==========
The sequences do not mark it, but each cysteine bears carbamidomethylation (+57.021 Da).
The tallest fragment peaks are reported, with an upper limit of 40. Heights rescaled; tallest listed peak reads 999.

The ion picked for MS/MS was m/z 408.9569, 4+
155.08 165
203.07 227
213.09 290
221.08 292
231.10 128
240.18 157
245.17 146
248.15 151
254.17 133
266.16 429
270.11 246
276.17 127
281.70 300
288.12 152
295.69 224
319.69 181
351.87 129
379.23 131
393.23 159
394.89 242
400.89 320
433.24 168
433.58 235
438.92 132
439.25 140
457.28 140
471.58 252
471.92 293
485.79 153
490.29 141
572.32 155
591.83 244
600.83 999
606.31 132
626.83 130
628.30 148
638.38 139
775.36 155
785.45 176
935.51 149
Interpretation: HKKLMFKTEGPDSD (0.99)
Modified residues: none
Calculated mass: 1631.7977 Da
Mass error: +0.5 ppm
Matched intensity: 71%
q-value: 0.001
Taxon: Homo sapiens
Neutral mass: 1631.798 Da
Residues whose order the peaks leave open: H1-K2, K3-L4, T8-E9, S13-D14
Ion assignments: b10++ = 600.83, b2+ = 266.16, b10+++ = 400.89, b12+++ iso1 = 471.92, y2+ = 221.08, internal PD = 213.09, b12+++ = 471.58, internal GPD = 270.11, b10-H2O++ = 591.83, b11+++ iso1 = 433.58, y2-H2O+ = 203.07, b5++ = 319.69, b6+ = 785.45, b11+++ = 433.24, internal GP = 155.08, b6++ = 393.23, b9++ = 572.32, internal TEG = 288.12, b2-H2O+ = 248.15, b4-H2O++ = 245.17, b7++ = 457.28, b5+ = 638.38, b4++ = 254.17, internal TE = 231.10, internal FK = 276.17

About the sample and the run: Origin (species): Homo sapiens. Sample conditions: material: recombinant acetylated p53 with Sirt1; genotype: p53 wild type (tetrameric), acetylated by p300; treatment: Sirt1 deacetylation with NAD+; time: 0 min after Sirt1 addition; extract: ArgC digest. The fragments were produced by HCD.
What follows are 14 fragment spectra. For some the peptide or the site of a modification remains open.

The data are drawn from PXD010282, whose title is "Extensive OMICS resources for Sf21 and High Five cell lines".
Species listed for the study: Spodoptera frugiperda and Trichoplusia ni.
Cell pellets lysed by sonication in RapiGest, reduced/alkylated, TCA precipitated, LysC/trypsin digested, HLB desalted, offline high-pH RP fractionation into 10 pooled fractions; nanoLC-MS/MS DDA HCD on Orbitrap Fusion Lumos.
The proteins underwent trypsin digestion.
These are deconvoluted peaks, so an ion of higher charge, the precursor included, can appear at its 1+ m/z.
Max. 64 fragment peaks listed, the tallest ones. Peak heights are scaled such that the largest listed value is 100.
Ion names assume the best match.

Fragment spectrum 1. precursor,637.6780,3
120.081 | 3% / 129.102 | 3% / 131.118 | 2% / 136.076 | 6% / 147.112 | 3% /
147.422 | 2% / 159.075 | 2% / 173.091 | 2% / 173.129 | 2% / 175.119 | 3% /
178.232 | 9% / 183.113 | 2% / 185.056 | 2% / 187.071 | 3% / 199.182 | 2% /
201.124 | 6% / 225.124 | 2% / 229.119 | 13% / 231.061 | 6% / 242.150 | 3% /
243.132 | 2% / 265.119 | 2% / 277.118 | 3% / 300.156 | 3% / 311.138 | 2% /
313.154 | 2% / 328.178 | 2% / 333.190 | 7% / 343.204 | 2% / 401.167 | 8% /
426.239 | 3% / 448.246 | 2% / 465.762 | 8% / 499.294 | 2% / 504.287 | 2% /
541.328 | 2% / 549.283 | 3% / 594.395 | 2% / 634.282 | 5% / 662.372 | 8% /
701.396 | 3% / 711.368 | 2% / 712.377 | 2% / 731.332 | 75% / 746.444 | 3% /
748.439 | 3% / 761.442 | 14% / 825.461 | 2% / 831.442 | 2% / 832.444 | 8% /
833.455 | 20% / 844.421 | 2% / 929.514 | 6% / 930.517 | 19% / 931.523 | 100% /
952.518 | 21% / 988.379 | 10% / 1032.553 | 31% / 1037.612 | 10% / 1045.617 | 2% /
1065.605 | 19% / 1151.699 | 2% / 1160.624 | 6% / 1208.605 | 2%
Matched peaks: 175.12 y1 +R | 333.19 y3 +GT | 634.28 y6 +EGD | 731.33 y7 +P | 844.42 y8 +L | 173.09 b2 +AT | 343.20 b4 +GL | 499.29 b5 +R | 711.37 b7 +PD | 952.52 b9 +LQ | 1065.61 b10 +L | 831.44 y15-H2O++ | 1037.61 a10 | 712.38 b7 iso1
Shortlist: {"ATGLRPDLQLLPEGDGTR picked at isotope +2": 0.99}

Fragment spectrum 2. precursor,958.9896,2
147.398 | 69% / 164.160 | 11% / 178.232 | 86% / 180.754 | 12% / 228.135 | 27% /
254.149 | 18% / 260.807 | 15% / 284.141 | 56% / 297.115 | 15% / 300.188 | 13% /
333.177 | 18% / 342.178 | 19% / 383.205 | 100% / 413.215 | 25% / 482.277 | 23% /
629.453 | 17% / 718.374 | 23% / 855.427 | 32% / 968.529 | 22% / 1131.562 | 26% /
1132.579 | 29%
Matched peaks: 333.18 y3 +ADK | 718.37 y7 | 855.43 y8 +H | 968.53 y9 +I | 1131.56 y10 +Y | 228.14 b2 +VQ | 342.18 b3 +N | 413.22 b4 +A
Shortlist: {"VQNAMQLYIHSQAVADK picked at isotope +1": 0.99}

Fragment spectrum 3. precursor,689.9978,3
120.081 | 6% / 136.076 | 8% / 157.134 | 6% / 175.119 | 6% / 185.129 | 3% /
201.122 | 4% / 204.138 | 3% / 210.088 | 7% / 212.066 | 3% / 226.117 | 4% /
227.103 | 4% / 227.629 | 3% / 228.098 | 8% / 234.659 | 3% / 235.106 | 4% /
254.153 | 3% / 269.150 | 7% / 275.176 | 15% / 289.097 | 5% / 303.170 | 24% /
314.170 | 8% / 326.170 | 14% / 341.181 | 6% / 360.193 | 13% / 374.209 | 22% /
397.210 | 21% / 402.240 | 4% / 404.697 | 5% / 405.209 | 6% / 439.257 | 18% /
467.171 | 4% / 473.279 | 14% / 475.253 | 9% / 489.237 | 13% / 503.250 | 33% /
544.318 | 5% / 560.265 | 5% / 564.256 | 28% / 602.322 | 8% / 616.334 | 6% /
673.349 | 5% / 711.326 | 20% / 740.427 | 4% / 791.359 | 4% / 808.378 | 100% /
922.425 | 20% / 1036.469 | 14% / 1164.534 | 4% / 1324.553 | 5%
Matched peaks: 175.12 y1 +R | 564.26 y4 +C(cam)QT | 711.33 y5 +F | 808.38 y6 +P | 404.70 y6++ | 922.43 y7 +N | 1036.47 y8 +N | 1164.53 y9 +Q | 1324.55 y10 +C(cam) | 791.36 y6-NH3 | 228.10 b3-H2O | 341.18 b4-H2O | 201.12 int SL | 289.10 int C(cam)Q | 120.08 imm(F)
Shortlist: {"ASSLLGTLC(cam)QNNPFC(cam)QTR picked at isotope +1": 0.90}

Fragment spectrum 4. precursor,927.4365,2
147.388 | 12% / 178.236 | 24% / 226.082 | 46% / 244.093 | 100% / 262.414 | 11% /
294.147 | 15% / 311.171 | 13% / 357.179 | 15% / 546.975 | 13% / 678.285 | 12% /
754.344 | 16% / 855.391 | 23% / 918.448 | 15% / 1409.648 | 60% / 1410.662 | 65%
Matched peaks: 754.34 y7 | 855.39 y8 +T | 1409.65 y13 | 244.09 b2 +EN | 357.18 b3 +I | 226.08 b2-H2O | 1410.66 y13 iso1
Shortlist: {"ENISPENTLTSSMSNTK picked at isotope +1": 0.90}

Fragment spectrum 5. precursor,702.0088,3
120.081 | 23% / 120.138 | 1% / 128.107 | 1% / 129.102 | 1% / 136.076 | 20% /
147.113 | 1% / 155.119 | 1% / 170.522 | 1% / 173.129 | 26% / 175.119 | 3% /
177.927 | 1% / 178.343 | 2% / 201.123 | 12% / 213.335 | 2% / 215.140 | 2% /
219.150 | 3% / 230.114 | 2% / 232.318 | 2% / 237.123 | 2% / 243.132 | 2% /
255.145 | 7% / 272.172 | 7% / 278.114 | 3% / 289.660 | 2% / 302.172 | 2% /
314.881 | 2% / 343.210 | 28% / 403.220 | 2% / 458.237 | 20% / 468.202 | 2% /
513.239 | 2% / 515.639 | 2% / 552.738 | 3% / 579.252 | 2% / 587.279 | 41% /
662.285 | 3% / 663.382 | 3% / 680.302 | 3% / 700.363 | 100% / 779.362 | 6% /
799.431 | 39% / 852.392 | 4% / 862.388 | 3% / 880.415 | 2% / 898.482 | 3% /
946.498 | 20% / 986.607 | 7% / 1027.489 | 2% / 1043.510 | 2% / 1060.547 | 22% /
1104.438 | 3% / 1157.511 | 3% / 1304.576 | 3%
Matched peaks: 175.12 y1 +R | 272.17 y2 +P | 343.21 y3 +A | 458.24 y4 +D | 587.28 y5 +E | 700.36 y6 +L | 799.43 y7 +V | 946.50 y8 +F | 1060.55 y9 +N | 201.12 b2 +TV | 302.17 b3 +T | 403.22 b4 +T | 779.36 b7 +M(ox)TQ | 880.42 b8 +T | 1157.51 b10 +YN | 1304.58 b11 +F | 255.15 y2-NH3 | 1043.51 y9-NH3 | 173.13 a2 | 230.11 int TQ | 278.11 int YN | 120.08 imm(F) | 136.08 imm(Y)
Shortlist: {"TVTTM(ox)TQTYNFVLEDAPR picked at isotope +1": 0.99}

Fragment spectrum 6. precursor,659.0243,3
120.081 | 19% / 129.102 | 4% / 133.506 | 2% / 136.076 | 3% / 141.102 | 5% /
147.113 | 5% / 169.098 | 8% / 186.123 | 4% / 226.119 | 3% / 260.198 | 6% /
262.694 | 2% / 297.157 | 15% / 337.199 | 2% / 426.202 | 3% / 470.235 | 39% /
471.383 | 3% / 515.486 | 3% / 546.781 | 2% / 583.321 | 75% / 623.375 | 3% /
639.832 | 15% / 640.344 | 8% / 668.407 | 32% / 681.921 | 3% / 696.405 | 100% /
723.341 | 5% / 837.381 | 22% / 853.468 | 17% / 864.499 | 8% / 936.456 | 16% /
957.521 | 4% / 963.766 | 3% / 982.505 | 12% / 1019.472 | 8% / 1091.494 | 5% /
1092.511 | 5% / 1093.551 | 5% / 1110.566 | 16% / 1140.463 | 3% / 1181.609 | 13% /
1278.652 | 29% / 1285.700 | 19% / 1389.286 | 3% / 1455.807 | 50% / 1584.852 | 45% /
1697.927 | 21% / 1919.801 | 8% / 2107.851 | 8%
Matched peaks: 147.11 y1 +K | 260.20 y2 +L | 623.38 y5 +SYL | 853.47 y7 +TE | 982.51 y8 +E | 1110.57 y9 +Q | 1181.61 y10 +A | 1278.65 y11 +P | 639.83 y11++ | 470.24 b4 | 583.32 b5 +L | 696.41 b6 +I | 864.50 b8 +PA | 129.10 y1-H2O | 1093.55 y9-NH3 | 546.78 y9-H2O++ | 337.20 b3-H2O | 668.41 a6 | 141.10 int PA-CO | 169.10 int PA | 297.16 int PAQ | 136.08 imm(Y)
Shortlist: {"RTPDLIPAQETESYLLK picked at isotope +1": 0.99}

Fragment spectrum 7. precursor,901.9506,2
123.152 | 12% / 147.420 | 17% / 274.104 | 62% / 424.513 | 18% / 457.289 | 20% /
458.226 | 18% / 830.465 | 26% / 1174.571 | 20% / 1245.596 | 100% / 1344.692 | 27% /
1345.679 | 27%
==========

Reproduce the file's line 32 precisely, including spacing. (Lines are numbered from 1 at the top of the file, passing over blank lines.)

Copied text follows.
485.79 153